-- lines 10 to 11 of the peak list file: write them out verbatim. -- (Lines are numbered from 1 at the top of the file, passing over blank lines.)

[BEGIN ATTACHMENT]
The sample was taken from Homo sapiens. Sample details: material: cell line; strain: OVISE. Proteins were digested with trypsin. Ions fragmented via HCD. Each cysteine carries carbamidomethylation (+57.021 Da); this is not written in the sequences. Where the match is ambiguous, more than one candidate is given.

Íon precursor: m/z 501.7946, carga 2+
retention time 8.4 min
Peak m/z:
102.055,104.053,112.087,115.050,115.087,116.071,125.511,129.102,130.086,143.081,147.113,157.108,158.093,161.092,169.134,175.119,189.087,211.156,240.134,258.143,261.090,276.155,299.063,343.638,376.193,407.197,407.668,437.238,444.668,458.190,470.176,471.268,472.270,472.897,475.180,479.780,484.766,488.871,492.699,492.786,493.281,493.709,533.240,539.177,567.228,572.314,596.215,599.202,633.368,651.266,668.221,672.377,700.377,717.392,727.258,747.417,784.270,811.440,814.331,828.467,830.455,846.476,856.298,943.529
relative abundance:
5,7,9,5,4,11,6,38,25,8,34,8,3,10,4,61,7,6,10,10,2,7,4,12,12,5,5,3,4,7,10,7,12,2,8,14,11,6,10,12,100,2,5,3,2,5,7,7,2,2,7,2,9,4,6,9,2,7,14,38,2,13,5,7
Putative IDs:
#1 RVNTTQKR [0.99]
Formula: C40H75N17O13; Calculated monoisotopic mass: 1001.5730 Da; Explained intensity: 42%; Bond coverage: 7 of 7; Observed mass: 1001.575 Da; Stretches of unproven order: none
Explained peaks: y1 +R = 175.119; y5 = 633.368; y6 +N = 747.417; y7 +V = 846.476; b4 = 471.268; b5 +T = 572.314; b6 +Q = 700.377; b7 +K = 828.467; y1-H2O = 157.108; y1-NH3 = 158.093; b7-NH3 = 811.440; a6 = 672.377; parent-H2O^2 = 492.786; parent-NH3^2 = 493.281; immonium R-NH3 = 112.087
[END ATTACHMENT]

Formula: C40H75N17O13; Calculated monoisotopic mass: 1001.5730 Da; Explained intensity: 42%; Bond coverage: 7 of 7; Observed mass: 1001.575 Da; Stretches of unproven order: none
Explained peaks: y1 +R = 175.119; y5 = 633.368; y6 +N = 747.417; y7 +V = 846.476; b4 = 471.268; b5 +T = 572.314; b6 +Q = 700.377; b7 +K = 828.467; y1-H2O = 157.108; y1-NH3 = 158.093; b7-NH3 = 811.440; a6 = 672.377; parent-H2O^2 = 492.786; parent-NH3^2 = 493.281; immonium R-NH3 = 112.087